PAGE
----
1 2 Gas Turbine Engines Engineering Essay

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Gas turbine engines are used to move an aircraft through the air, hereby a propulsion system is used to generate thrust. A gas turbine is actually an internal combustion engine, which uses air as a working fluid. In the following sub-paragraphs four different variations of gas turbine engines will be discussed. Firstly the turboprop engine will be discussed, whereby a propeller is attached to the jet engine (1.2.1). After the turboprop comes the turbofan engine, this engine is known of its fuel efficiency with high thrust (1.2.2). Then the simplest type of a gas turbine engine will be discussed, the turbojet engine (1.2.3). In a turbojet engine an afterburner can be employed, which increases the thrust dramatically (1.2.4). At last a conclusion will be drawn with regard to the engine which is most suitable for the Fokker 70 (1.2.5).

1.2.1 The turboprop engine

A turboprop engine generates thrust with a propeller, whereby the engine is attached to the propeller (Appendix X). In a turboprop engine the air enters the engine at the inlet. Then the air passes through the compressor, where an increase in temperature and pressure occurs. The high-pressure air than enters the combustion chamber. In this chamber fuel is added which then ignites. The air then goes through the turbines. The turboprop engine has two turbines, one rotating turbine wheel that drives the compressor by the hot gases which flows through the engine after entering the combustion chamber. Then the gases pass through a power turbine which is coupled to the shaft, this power turbine drives the propeller that is connected to the gearbox. So actually most of the energy is used to run the compressor and propeller, and the remaining energy provides a small amount of thrust. Also because the power output of the turbine is proportional to the squire of the speed of the propeller blades, high rotational speeds are limited because of the compressibility effects at the blade tips. This compressibility losses are avoided by the gearbox, which slows the rotational speed to values that keep the propeller tips on a save speed.

1.2.2 The turbofan engine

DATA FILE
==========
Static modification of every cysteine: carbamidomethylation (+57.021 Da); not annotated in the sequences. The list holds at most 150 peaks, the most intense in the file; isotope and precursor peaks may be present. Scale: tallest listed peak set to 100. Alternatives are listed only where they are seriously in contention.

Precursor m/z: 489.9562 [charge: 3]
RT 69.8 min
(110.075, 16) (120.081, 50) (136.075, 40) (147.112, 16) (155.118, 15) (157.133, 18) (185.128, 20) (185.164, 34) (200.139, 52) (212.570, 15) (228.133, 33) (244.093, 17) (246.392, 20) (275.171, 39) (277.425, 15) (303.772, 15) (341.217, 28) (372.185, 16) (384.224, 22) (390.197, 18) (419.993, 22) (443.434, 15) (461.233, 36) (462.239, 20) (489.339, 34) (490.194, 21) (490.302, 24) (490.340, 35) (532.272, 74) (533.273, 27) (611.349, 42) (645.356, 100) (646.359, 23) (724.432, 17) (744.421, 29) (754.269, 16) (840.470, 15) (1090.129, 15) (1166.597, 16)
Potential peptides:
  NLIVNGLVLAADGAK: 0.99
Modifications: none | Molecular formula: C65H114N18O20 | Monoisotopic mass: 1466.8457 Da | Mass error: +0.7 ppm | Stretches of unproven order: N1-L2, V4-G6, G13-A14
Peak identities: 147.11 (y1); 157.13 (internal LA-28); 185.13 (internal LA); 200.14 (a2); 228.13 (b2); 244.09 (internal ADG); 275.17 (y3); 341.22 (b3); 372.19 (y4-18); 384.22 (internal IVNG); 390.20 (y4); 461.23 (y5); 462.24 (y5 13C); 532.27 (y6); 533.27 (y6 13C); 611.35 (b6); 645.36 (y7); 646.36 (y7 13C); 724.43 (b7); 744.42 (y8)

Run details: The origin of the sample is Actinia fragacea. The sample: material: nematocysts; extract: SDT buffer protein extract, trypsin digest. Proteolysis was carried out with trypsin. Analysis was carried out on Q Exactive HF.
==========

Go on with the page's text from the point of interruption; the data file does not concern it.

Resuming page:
The turbofan engine is the most modern engine that can be found on an aircraft (Appendix X). This engine consist of five main parts: the fan, the low- and high-pressure compressor, the combustion chamber, the high- and low-pressure turbine, and the nozzle. At the inlet of the turbofan engine the air passes the fan, some of this air travels through the core and most of it travels around the core. The air that passes the core, also known as bypass air, is accelerated by the fan and exits the engine creating thrust. The air that goes through the core, which also is accelerated by the fan, enters the low-pressure compressor (LPC). Here the volume of the air decreases, because of the cross section are of the LPC. Hereby the temperature of the air increases and the air pressurizes. Then the air enters the high-pressure compressor (HPC). Here the volume decreases even more, creating a higher temperature and pressure state. This air then enters the combustion chamber where combustion occurs. In the combustion chamber fuel is added and mixed with the air, this air then ignites producing a rapid increase in heat energy. This mixture of air then enters the high-pressure turbine (HPT), which spins the HPC connected by the high-pressure shaft to the HPT. The cross sectional area of the HPT increases, creating an increase in volume and a decrease in temperature and pressure. Thus the air exiting the HPT is less pressurized and cooler than the air entering the HPT, which created a decrease in the overall energy. Then the air enters the low-pressure turbine (LPT), which spins the fan and the LPC by the low-pressure shaft. The LPT has actually exactly the same function as the HPT. But the air exiting the LPT is significantly cooler than the air exiting the HPT, but it is still hot. The hot air then enters the nozzle, providing thrust by propelling the flow out of core of the turbofan engine.